Whether Moscow’s outward rage is genuine or sensationalized to justify an eventual offensive, it’s clear that Kyiv’s deepening defensive ties with Ankara could pose a strategic threat to Putin’s preferred regional balance. Earlier this month, Ukrainian President Volodymyr Zelensky and Turkish President Recep Tayyip Erdoğan spoke over the phone to reiterate support for an upcoming summit in Kyiv to advance the two countries’ mutual security interests. The Black Sea neighbors have also collaborated on a number of joint defense projects, including plans to co-produce Turkish-developed drones. “[Our] partnership is deepening,” Zelensky tweeted. “It’s already strengthening the armed forces of our countries.”
Although Erdoğan and Putin enjoy close personal relations, much to the chagrin of the West, the two strongmen have found themselves at opposing ends of various conflicts across the globe, including the Nagorno-Karabakh War last year between Armenia and Azerbaijan. These “proxy” wars have granted Russia a front row seat to Turkey’s ascension to the status of a “drone superpower,” as Ankara breaks a Cold War-era monopoly held by the U.S., Soviet Union, and Israel.
During the 44-day Nagorno-Karabakh War—in which Russia backed Armenia and Erdoğan supported Azerbaijan—Turkish-produced UAVs proved decisive in Azerbaijan’s eventual claim to victory. Bayraktar TB2 drones—the same as those used in Ukraine—staked out and eliminated, either through integrated air support or their own ammunition, top-dollar Armenian tanks, vehicles, and air defense systems.
“The defense industry in Turkey is very important to Erdoğan, so they’ve developed this drone technology that has proven itself during the Azerbaijan-Armenia conflict,” Jim Townsend, former U.S. deputy assistant secretary of defense for Europe and NATO, told The Dispatch. “They sold it to Ukraine, even though it was going to be something that would certainly ruffle Russian feathers. So I think it really shows that as far as the Turks are concerned, there aren’t friends, there are interests.”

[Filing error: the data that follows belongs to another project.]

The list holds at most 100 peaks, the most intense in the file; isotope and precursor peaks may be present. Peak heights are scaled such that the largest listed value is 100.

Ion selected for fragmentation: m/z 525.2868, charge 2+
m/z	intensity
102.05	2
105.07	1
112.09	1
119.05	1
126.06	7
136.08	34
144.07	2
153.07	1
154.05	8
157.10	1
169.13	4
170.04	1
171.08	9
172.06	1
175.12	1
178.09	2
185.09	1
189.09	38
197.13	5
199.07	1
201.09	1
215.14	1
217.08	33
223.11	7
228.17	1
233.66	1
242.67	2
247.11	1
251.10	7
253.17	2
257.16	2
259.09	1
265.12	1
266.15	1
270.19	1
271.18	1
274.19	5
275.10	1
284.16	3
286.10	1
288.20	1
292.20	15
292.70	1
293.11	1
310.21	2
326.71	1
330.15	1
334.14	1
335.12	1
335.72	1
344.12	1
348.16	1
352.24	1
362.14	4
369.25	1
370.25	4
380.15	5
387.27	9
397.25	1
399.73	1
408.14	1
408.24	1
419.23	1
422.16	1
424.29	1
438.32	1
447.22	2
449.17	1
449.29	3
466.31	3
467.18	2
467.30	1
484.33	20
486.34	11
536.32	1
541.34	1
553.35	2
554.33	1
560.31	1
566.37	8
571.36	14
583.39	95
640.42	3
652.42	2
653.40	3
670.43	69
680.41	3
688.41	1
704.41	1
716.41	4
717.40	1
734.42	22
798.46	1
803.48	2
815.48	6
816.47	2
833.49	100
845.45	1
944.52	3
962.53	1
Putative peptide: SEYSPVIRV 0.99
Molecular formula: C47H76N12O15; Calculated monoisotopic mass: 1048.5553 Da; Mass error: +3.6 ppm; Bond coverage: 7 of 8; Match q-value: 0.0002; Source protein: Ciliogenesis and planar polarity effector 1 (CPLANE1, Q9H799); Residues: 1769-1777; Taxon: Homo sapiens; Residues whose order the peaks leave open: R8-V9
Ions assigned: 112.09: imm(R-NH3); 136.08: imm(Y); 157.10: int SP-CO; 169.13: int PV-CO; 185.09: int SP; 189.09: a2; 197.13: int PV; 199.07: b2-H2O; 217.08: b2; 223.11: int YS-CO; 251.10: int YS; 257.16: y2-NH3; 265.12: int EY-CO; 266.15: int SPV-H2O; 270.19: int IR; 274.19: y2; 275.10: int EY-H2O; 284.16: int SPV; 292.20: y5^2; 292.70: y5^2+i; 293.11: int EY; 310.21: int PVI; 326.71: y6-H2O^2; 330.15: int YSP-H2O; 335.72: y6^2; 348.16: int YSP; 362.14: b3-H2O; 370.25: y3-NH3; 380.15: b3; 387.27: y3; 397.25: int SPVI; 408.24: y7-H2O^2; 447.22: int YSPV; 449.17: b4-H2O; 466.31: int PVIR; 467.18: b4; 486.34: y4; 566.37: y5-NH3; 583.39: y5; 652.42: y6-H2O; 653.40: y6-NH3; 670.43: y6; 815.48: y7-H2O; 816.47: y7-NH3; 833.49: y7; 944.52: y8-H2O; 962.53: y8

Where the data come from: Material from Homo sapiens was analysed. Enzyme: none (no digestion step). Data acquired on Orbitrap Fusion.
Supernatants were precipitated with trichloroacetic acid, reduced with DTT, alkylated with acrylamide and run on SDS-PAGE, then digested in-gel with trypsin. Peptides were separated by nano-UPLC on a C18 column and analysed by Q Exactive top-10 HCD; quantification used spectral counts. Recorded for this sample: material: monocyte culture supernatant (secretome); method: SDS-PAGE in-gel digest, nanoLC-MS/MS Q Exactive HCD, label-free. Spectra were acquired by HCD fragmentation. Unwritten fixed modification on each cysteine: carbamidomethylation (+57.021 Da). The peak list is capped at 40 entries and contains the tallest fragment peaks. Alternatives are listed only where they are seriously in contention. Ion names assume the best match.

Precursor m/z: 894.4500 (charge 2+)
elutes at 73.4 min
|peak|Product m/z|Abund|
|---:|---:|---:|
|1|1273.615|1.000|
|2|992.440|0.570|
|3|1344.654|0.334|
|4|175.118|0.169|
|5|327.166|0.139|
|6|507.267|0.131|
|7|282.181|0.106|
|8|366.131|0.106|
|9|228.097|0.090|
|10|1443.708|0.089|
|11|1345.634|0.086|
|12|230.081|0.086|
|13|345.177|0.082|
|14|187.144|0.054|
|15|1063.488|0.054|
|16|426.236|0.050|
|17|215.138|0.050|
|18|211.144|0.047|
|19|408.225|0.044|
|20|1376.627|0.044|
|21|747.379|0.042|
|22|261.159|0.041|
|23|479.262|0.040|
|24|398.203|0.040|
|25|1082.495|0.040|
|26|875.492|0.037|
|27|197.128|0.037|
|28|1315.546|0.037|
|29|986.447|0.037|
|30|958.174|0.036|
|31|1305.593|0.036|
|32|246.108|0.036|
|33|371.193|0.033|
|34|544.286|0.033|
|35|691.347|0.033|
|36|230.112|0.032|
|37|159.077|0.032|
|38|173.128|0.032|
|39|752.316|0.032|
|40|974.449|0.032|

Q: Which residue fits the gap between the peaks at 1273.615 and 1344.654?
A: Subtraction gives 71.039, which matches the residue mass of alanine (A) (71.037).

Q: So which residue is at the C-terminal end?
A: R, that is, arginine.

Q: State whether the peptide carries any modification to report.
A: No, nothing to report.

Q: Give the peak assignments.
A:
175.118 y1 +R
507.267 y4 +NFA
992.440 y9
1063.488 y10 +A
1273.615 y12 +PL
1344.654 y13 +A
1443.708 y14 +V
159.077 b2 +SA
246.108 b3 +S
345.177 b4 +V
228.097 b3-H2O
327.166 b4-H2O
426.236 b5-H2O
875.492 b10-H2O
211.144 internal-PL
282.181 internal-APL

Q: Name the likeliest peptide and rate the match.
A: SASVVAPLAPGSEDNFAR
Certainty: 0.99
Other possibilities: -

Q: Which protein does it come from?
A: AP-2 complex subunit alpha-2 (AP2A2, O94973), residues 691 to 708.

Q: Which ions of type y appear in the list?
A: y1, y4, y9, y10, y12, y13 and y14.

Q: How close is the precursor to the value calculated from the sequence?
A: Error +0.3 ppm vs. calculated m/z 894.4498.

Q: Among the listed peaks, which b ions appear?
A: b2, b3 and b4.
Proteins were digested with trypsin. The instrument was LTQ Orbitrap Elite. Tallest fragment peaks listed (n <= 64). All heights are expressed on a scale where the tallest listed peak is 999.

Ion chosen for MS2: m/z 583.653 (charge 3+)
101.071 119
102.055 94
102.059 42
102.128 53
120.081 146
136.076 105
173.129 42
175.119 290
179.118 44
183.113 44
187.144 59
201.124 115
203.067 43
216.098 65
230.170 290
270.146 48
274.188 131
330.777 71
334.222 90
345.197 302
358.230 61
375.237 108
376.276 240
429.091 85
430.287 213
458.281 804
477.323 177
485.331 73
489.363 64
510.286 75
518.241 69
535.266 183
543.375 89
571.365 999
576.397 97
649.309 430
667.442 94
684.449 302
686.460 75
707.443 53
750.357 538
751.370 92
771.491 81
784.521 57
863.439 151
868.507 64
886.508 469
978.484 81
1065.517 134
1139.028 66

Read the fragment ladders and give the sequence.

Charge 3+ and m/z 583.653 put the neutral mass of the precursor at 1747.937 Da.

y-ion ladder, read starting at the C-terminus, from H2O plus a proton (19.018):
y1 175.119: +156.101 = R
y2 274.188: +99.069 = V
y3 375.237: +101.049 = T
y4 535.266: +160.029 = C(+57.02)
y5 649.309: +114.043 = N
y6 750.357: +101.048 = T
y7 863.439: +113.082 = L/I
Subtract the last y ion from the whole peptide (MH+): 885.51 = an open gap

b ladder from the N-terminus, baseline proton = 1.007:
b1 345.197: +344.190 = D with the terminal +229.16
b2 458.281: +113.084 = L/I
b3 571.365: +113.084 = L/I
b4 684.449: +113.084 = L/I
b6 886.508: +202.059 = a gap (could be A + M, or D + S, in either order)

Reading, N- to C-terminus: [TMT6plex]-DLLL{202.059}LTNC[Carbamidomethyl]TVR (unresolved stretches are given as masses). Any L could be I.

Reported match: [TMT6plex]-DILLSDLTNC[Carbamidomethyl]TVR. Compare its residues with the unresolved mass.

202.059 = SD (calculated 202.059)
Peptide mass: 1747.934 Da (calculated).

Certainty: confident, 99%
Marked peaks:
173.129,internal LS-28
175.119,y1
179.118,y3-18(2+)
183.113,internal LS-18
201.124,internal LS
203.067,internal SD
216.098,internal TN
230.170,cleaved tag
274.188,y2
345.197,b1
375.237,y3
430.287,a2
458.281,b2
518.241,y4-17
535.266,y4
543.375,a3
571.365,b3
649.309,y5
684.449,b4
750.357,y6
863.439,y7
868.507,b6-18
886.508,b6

Many experts attribute Ankara’s expeditious development of indigenous UAV capabilities to strict export controls on drone technology by its earliest inventors. In 1987, several countries agreed to adopt the Missile Technology Control Regime (MTCR), an “informal political understanding,” which, for some time, severely curbed the sales of certain types of drones to countries who had yet to develop them.
This agreement is believed to have catalyzed the technological innovation in Turkey’s domestic defense industry, beyond the watchful eye of the U.S. or American manufacturers. Ukraine’s partial reliance on Ankara for battle-ready UAVs is a good example of the agreement’s shortcomings.
“We have this long tradition, in terms of arms sales, to try to make sure we don’t worsen regional stability by allowing an export to cause an arms race. … In the case of something like drones, we’d rather be the one to sell them than the Turks or someone else who may not have the kind of controls that we have,” said Townsend. “For moral, ethical, strategic stability reasons, we might not approve a drone sale to a certain country, but the Turks would. So the debate becomes: Should we go ahead and do it because if we don’t, the Turks will? At least we can turn off spare parts [exports].”
While the Trump administration relaxed its interpretation of the MTCR to expedite American drone exports to allies last year, Tom Karako—director of the Missile Defense Project at the Center for Strategic and International Studies—argues that further reform may be required.
“The Trump administration loosened MTCR restrictions for UAV sales, a salutary and overdue move that might not have gone far enough,” Karako told The Dispatch. “We’re at a Marie Kondo moment for arms control regimes of all kinds. We have to ask ourselves if they continue to bring us joy. If they do not, we should thank them for their service and send them on their way.”